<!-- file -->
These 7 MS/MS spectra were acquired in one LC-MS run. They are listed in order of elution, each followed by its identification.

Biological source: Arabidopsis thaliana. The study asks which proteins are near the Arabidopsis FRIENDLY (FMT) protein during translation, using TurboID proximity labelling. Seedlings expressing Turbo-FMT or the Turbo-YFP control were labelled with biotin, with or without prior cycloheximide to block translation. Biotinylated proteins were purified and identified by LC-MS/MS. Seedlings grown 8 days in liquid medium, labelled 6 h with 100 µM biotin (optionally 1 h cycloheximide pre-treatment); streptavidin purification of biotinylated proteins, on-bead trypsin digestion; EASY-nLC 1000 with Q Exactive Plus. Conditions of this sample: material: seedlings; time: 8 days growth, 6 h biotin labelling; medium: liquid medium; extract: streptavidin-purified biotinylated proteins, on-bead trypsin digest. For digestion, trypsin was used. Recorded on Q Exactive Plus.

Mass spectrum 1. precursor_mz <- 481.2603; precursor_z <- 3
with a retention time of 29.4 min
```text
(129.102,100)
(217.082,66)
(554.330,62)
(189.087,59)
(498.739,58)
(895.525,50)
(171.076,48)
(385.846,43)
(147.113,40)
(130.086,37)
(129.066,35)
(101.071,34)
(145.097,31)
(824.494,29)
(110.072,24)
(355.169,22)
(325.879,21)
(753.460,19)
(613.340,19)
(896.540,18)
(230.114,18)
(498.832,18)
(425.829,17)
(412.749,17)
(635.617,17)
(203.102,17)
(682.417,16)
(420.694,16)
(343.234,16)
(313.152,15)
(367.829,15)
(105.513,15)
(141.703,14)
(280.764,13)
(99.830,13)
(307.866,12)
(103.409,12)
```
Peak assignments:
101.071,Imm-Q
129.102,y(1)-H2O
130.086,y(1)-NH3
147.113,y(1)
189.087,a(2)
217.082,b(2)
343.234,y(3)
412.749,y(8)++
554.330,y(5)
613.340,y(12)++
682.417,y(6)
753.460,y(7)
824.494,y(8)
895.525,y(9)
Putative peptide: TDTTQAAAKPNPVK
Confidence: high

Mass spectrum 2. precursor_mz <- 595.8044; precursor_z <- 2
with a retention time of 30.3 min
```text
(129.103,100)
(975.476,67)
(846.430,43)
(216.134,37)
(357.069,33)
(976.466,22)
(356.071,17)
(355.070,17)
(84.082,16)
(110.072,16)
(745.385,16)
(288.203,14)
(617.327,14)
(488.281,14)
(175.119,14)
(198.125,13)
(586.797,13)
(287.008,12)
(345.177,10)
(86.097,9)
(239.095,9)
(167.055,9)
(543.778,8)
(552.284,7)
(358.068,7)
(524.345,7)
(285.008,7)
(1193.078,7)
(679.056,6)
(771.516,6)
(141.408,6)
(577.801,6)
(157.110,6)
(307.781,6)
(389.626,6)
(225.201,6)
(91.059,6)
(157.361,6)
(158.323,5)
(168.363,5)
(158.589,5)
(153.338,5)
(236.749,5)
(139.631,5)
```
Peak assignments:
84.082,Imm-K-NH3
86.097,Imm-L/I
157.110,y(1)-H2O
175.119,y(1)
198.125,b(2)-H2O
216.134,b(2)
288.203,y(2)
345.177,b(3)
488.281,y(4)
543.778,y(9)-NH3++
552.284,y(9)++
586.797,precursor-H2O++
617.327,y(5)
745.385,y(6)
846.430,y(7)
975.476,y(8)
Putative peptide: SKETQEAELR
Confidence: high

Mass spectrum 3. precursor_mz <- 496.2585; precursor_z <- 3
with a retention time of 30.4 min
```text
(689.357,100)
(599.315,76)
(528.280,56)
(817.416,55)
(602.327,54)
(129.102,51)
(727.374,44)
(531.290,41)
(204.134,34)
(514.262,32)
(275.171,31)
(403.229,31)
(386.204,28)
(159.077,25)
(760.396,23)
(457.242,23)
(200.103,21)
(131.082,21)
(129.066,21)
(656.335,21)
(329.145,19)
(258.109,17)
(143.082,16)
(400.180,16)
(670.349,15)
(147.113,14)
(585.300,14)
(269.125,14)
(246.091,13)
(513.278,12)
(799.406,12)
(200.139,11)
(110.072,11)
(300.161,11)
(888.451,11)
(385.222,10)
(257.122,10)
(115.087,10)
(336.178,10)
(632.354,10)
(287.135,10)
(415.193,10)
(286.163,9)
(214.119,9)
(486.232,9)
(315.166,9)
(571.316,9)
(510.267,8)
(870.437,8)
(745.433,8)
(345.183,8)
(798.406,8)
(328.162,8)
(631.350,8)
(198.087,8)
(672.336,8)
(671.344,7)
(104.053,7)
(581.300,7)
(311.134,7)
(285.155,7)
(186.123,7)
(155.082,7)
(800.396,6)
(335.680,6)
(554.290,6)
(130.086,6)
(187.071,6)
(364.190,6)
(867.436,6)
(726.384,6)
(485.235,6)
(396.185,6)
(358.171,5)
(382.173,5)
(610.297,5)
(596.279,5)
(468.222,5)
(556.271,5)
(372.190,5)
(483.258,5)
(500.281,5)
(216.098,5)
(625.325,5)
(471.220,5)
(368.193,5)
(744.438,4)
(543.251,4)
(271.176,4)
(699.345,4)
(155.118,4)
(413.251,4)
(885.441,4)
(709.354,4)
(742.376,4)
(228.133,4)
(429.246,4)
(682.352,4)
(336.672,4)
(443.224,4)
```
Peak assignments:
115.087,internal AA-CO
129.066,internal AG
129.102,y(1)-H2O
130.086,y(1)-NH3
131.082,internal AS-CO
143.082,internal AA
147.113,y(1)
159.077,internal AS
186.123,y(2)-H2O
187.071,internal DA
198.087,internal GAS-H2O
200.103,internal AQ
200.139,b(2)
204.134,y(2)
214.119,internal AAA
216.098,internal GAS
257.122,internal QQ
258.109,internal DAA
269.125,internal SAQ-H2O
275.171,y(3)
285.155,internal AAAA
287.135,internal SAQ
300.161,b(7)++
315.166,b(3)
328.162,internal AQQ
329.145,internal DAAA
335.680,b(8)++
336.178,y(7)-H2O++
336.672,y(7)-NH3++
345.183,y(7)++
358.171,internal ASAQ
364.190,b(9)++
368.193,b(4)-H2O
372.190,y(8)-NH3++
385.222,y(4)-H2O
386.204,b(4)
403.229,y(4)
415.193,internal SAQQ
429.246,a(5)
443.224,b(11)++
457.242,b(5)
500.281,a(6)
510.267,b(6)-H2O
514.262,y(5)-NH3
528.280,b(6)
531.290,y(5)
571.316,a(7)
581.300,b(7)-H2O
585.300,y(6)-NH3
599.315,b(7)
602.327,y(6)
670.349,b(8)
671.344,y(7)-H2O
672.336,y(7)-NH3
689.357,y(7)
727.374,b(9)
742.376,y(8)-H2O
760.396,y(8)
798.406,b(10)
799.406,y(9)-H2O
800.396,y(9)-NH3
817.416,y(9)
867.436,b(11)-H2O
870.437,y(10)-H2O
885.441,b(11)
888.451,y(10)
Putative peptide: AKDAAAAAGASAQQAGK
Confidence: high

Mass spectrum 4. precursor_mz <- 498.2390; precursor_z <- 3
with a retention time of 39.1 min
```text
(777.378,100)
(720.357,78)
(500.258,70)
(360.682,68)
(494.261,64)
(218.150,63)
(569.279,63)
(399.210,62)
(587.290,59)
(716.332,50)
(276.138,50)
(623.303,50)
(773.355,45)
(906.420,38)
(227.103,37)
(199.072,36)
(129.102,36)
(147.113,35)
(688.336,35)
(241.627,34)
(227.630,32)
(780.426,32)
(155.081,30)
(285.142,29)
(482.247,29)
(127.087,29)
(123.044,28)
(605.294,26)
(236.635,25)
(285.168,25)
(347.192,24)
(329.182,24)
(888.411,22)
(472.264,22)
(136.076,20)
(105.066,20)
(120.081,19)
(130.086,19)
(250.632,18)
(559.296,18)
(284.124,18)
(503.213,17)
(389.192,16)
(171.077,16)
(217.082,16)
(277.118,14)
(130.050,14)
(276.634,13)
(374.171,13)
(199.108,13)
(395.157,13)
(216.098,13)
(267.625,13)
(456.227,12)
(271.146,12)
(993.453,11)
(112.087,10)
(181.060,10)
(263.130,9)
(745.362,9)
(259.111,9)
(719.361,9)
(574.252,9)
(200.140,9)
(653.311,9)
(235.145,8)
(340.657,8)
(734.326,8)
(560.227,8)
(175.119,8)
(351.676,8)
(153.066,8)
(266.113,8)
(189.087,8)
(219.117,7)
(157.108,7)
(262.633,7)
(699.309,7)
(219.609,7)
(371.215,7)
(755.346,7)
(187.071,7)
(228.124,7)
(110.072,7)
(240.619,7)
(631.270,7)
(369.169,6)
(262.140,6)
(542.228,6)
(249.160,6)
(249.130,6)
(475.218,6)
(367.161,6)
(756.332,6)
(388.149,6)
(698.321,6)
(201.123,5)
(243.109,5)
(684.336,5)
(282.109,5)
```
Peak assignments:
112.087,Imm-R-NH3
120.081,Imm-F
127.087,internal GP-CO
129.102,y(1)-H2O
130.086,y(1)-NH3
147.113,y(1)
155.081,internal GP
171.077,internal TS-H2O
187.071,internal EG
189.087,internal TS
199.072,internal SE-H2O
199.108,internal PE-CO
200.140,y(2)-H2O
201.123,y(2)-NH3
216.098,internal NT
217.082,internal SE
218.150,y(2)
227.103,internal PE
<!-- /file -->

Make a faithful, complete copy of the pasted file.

These 7 MS/MS spectra were acquired in one LC-MS run. They are listed in order of elution, each followed by its identification.

Biological source: Arabidopsis thaliana. The study asks which proteins are near the Arabidopsis FRIENDLY (FMT) protein during translation, using TurboID proximity labelling. Seedlings expressing Turbo-FMT or the Turbo-YFP control were labelled with biotin, with or without prior cycloheximide to block translation. Biotinylated proteins were purified and identified by LC-MS/MS. Seedlings grown 8 days in liquid medium, labelled 6 h with 100 µM biotin (optionally 1 h cycloheximide pre-treatment); streptavidin purification of biotinylated proteins, on-bead trypsin digestion; EASY-nLC 1000 with Q Exactive Plus. Conditions of this sample: material: seedlings; time: 8 days growth, 6 h biotin labelling; medium: liquid medium; extract: streptavidin-purified biotinylated proteins, on-bead trypsin digest. For digestion, trypsin was used. Recorded on Q Exactive Plus.

Mass spectrum 1. precursor_mz <- 481.2603; precursor_z <- 3
with a retention time of 29.4 min
```text
(129.102,100)
(217.082,66)
(554.330,62)
(189.087,59)
(498.739,58)
(895.525,50)
(171.076,48)
(385.846,43)
(147.113,40)
(130.086,37)
(129.066,35)
(101.071,34)
(145.097,31)
(824.494,29)
(110.072,24)
(355.169,22)
(325.879,21)
(753.460,19)
(613.340,19)
(896.540,18)
(230.114,18)
(498.832,18)
(425.829,17)
(412.749,17)
(635.617,17)
(203.102,17)
(682.417,16)
(420.694,16)
(343.234,16)
(313.152,15)
(367.829,15)
(105.513,15)
(141.703,14)
(280.764,13)
(99.830,13)
(307.866,12)
(103.409,12)
```
Peak assignments:
101.071,Imm-Q
129.102,y(1)-H2O
130.086,y(1)-NH3
147.113,y(1)
189.087,a(2)
217.082,b(2)
343.234,y(3)
412.749,y(8)++
554.330,y(5)
613.340,y(12)++
682.417,y(6)
753.460,y(7)
824.494,y(8)
895.525,y(9)
Putative peptide: TDTTQAAAKPNPVK
Confidence: high

Mass spectrum 2. precursor_mz <- 595.8044; precursor_z <- 2
with a retention time of 30.3 min
```text
(129.103,100)
(975.476,67)
(846.430,43)
(216.134,37)
(357.069,33)
(976.466,22)
(356.071,17)
(355.070,17)
(84.082,16)
(110.072,16)
(745.385,16)
(288.203,14)
(617.327,14)
(488.281,14)
(175.119,14)
(198.125,13)
(586.797,13)
(287.008,12)
(345.177,10)
(86.097,9)
(239.095,9)
(167.055,9)
(543.778,8)
(552.284,7)
(358.068,7)
(524.345,7)
(285.008,7)
(1193.078,7)
(679.056,6)
(771.516,6)
(141.408,6)
(577.801,6)
(157.110,6)
(307.781,6)
(389.626,6)
(225.201,6)
(91.059,6)
(157.361,6)
(158.323,5)
(168.363,5)
(158.589,5)
(153.338,5)
(236.749,5)
(139.631,5)
```
Peak assignments:
84.082,Imm-K-NH3
86.097,Imm-L/I
157.110,y(1)-H2O
175.119,y(1)
198.125,b(2)-H2O
216.134,b(2)
288.203,y(2)
345.177,b(3)
488.281,y(4)
543.778,y(9)-NH3++
552.284,y(9)++
586.797,precursor-H2O++
617.327,y(5)
745.385,y(6)
846.430,y(7)
975.476,y(8)
Putative peptide: SKETQEAELR
Confidence: high

Mass spectrum 3. precursor_mz <- 496.2585; precursor_z <- 3
with a retention time of 30.4 min
```text
(689.357,100)
(599.315,76)
(528.280,56)
(817.416,55)
(602.327,54)
(129.102,51)
(727.374,44)
(531.290,41)
(204.134,34)
(514.262,32)
(275.171,31)
(403.229,31)
(386.204,28)
(159.077,25)
(760.396,23)
(457.242,23)
(200.103,21)
(131.082,21)
(129.066,21)
(656.335,21)
(329.145,19)
(258.109,17)
(143.082,16)
(400.180,16)
(670.349,15)
(147.113,14)
(585.300,14)
(269.125,14)
(246.091,13)
(513.278,12)
(799.406,12)
(200.139,11)
(110.072,11)
(300.161,11)
(888.451,11)
(385.222,10)
(257.122,10)
(115.087,10)
(336.178,10)
(632.354,10)
(287.135,10)
(415.193,10)
(286.163,9)
(214.119,9)
(486.232,9)
(315.166,9)
(571.316,9)
(510.267,8)
(870.437,8)
(745.433,8)
(345.183,8)
(798.406,8)
(328.162,8)
(631.350,8)
(198.087,8)
(672.336,8)
(671.344,7)
(104.053,7)
(581.300,7)
(311.134,7)
(285.155,7)
(186.123,7)
(155.082,7)
(800.396,6)
(335.680,6)
(554.290,6)
(130.086,6)
(187.071,6)
(364.190,6)
(867.436,6)
(726.384,6)
(485.235,6)
(396.185,6)
(358.171,5)
(382.173,5)
(610.297,5)
(596.279,5)
(468.222,5)
(556.271,5)
(372.190,5)
(483.258,5)
(500.281,5)
(216.098,5)
(625.325,5)
(471.220,5)
(368.193,5)
(744.438,4)
(543.251,4)
(271.176,4)
(699.345,4)
(155.118,4)
(413.251,4)
(885.441,4)
(709.354,4)
(742.376,4)
(228.133,4)
(429.246,4)
(682.352,4)
(336.672,4)
(443.224,4)
```
Peak assignments:
115.087,internal AA-CO
129.066,internal AG
129.102,y(1)-H2O
130.086,y(1)-NH3
131.082,internal AS-CO
143.082,internal AA
147.113,y(1)
159.077,internal AS
186.123,y(2)-H2O
187.071,internal DA
198.087,internal GAS-H2O
200.103,internal AQ
200.139,b(2)
204.134,y(2)
214.119,internal AAA
216.098,internal GAS
257.122,internal QQ
258.109,internal DAA
269.125,internal SAQ-H2O
275.171,y(3)
285.155,internal AAAA
287.135,internal SAQ
300.161,b(7)++
315.166,b(3)
328.162,internal AQQ
329.145,internal DAAA
335.680,b(8)++
336.178,y(7)-H2O++
336.672,y(7)-NH3++
345.183,y(7)++
358.171,internal ASAQ
364.190,b(9)++
368.193,b(4)-H2O
372.190,y(8)-NH3++
385.222,y(4)-H2O
386.204,b(4)
403.229,y(4)
415.193,internal SAQQ
429.246,a(5)
443.224,b(11)++
457.242,b(5)
500.281,a(6)
510.267,b(6)-H2O
514.262,y(5)-NH3
528.280,b(6)
531.290,y(5)
571.316,a(7)
581.300,b(7)-H2O
585.300,y(6)-NH3
599.315,b(7)
602.327,y(6)
670.349,b(8)
671.344,y(7)-H2O
672.336,y(7)-NH3
689.357,y(7)
727.374,b(9)
742.376,y(8)-H2O
760.396,y(8)
798.406,b(10)
799.406,y(9)-H2O
800.396,y(9)-NH3
817.416,y(9)
867.436,b(11)-H2O
870.437,y(10)-H2O
885.441,b(11)
888.451,y(10)
Putative peptide: AKDAAAAAGASAQQAGK
Confidence: high

Mass spectrum 4. precursor_mz <- 498.2390; precursor_z <- 3
with a retention time of 39.1 min
```text
(777.378,100)
(720.357,78)
(500.258,70)
(360.682,68)
(494.261,64)
(218.150,63)
(569.279,63)
(399.210,62)
(587.290,59)
(716.332,50)
(276.138,50)
(623.303,50)
(773.355,45)
(906.420,38)
(227.103,37)
(199.072,36)
(129.102,36)
(147.113,35)
(688.336,35)
(241.627,34)
(227.630,32)
(780.426,32)
(155.081,30)
(285.142,29)
(482.247,29)
(127.087,29)
(123.044,28)
(605.294,26)
(236.635,25)
(285.168,25)
(347.192,24)
(329.182,24)
(888.411,22)
(472.264,22)
(136.076,20)
(105.066,20)
(120.081,19)
(130.086,19)
(250.632,18)
(559.296,18)
(284.124,18)
(503.213,17)
(389.192,16)
(171.077,16)
(217.082,16)
(277.118,14)
(130.050,14)
(276.634,13)
(374.171,13)
(199.108,13)
(395.157,13)
(216.098,13)
(267.625,13)
(456.227,12)
(271.146,12)
(993.453,11)
(112.087,10)
(181.060,10)
(263.130,9)
(745.362,9)
(259.111,9)
(719.361,9)
(574.252,9)
(200.140,9)
(653.311,9)
(235.145,8)
(340.657,8)
(734.326,8)
(560.227,8)
(175.119,8)
(351.676,8)
(153.066,8)
(266.113,8)
(189.087,8)
(219.117,7)
(157.108,7)
(262.633,7)
(699.309,7)
(219.609,7)
(371.215,7)
(755.346,7)
(187.071,7)
(228.124,7)
(110.072,7)
(240.619,7)
(631.270,7)
(369.169,6)
(262.140,6)
(542.228,6)
(249.160,6)
(249.130,6)
(475.218,6)
(367.161,6)
(756.332,6)
(388.149,6)
(698.321,6)
(201.123,5)
(243.109,5)
(684.336,5)
(282.109,5)
```
Peak assignments:
112.087,Imm-R-NH3
120.081,Imm-F
127.087,internal GP-CO
129.102,y(1)-H2O
130.086,y(1)-NH3
147.113,y(1)
155.081,internal GP
171.077,internal TS-H2O
187.071,internal EG
189.087,internal TS
199.072,internal SE-H2O
199.108,internal PE-CO
200.140,y(2)-H2O
201.123,y(2)-NH3
216.098,internal NT
217.082,internal SE
218.150,y(2)
227.103,internal PE